CLARKSBURG – An assisted living facility has reached a settlement in a lawsuit that accused one of its employees of improperly restraining a mentally impaired woman and breaking a bone in her hand.

On Oct. 24, the sides in Andria Donnellan’s lawsuit against United Summit Center in Clarksburg filed a status report in U.S. District Court for the Northern District of West Virginia that showed a settlement has been reached.

Andria’s co-plaintiff is Brenda Donnellan, her legal guardian. The plaintiffs were facing a motion to dismiss filed Oct. 15.

The motion to dismiss claimed the lawsuit, filed originally in February in Harrison County Circuit Court, contained allegations of violations of the Medical Professional Liability Act, and that the plaintiffs did not fulfill the mandatory pre-filing notice rules contained in the MPLA.

A similar motion to dismiss had been granted, without prejudice, in Harrison Circuit Court. The plaintiffs amended their complaint, but the defendant argued counts one and two still fell short.

“If Plaintiffs are permitted to proceed with this suit, without having had an expert review Andria Donnellan’s medical records, radiographic studies and the records concerning the events of Jan. 24, 2011, and to thereafter certify that there is a basis to believe that medical negligence occurred, USC will likely find itself defending just the kind of frivolous suit the MPLA was designed to prevent,” attorneys for USC wrote.

The lawsuit, which was removed to federal court in October, alleged USC did not implement a behavioral plan that prohibited the use of such a restraining maneuver as the one used on Andria.

The complaint says Andria is an incompetent adult and was receiving services in Brenda’s residence in Lewis County and on the USC premises in Clarksburg.

“On (Jan. 24, 2011), USC employees improperly restrained Andria using a physical maneuver that was prohibited by the behavioral plan which was supposed to be implemented in order to deal with such issues as aggression and restraint,” the complaint said.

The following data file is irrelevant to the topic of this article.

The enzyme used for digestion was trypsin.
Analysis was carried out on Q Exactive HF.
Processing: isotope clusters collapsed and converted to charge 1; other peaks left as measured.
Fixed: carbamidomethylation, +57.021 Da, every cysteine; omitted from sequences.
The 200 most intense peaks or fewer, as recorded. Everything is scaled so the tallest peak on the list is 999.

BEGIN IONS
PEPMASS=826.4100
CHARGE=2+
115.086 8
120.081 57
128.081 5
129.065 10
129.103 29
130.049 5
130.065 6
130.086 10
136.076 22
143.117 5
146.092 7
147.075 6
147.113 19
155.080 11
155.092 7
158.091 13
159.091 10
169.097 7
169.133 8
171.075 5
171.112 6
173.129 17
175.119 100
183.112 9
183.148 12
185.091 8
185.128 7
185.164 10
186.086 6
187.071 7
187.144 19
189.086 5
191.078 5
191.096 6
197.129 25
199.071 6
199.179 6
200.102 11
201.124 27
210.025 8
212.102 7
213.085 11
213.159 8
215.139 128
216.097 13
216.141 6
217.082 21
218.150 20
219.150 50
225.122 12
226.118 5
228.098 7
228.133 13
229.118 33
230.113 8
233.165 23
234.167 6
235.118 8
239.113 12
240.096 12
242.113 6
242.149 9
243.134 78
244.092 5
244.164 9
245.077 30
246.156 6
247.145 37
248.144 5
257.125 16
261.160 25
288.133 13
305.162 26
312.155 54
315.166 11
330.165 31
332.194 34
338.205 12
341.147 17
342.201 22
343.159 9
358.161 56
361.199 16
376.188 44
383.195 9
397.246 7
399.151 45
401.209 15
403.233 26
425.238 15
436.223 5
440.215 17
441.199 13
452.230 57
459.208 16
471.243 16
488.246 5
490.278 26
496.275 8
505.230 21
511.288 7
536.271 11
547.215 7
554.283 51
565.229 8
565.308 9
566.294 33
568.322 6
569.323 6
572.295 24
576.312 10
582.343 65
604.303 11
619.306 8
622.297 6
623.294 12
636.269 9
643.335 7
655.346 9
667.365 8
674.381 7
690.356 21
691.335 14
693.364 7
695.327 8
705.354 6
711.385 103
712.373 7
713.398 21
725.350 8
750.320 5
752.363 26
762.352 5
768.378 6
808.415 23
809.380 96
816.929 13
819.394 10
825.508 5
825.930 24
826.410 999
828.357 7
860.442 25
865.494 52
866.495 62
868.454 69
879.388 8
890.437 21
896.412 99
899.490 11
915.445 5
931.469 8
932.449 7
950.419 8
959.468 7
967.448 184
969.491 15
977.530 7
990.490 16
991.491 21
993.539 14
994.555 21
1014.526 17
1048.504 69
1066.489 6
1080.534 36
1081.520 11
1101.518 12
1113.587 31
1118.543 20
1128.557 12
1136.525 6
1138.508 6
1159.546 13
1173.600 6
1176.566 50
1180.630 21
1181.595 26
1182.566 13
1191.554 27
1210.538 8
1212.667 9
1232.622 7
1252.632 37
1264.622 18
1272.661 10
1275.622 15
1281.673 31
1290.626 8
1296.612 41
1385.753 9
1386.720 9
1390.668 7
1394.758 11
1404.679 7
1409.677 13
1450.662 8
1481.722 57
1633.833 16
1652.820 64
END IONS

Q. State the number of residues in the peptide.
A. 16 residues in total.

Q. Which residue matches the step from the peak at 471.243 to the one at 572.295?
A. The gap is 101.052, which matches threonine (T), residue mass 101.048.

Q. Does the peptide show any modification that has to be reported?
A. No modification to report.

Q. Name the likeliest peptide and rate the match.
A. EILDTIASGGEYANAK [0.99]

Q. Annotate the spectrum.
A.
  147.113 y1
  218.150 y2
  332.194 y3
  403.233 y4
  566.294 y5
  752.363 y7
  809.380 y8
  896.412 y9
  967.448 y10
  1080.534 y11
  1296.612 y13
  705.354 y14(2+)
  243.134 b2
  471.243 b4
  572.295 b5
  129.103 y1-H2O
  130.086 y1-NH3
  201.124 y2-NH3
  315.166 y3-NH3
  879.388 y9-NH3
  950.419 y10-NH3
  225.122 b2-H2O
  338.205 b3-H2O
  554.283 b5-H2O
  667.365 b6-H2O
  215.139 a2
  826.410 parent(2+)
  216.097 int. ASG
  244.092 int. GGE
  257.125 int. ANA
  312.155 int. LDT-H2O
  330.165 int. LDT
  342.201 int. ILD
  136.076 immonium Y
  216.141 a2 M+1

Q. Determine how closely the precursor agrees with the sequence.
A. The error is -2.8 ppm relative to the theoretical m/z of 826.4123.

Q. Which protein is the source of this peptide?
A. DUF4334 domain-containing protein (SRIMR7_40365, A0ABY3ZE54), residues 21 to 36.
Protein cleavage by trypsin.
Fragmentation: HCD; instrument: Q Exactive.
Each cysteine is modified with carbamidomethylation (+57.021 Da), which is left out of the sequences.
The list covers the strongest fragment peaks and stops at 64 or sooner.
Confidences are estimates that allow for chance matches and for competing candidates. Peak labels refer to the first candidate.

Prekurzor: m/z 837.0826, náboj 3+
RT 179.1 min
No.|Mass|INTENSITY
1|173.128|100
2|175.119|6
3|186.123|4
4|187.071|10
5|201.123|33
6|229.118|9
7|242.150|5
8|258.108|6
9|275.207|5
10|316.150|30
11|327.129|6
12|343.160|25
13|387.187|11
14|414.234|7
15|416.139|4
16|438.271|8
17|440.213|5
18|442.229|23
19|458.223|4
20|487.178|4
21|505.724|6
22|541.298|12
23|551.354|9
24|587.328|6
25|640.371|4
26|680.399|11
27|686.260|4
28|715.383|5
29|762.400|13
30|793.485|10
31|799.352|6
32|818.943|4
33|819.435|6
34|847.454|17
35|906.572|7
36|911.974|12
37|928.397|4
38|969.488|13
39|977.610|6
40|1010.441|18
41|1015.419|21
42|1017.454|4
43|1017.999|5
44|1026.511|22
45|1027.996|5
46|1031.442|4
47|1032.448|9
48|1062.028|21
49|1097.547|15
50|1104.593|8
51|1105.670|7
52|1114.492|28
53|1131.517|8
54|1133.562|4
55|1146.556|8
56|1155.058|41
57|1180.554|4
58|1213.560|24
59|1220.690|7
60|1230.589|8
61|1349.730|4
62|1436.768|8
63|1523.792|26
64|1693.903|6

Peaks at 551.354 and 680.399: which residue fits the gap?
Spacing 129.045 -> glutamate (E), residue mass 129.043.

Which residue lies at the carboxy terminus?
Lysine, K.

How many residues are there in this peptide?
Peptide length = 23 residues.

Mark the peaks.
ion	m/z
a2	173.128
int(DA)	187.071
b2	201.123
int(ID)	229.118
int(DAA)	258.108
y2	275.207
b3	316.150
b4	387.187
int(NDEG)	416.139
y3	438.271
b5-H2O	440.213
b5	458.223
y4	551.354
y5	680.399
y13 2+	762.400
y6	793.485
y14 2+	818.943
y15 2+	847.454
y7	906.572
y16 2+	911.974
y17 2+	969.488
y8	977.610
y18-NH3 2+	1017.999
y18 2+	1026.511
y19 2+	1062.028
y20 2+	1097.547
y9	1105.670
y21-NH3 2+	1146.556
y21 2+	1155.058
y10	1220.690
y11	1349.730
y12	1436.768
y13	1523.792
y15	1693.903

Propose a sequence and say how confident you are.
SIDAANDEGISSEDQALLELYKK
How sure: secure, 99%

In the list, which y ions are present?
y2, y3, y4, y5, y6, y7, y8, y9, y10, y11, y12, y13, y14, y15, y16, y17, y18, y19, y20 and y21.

“The behavioral plan had been approved by Andria’s Multidisciplinary Team, but had not been properly implemented by USC.

“In improperly restraining Andria, USC employees broke the metacarpal bone on Andria’s left hand.

“Had USC implemented and followed Andria’s behavioral plan, the maneuver used by USC personnel to control and subdue Andria – resulting in the broken hand – would not have been used and Andria would not have been injured.”

The original complaint makes a claim of negligence. It was filed by Morgantown attorney David Grunau.

On Oct. 1, the plaintiffs filed an amended complaint to include charges of battery and civil rights violations.

On Oct. 11, the suit was removed to U.S. District Court for the Northern District of West Virginia at Clarksburg because the civil rights claim is one of federal law.

The civil rights claim should be dismissed as it has not been alleged with sufficient specificity, the memorandum in support of the motion to dismiss argued.

“Although the allegations state Andria’s ‘civil rights’ were violated, there is no indication as to what part of the statute provides those rights, what those rights were, what obligation the statute imposes on the States, and how that obligation related to USC,” the memorandum says.

USC was represented by Dana M. Bowers and Christine S. Vaglienti of West Virginia United Health System.

From the West Virginia Record: Reach John O’Brien at jobrienwv@gmail.com.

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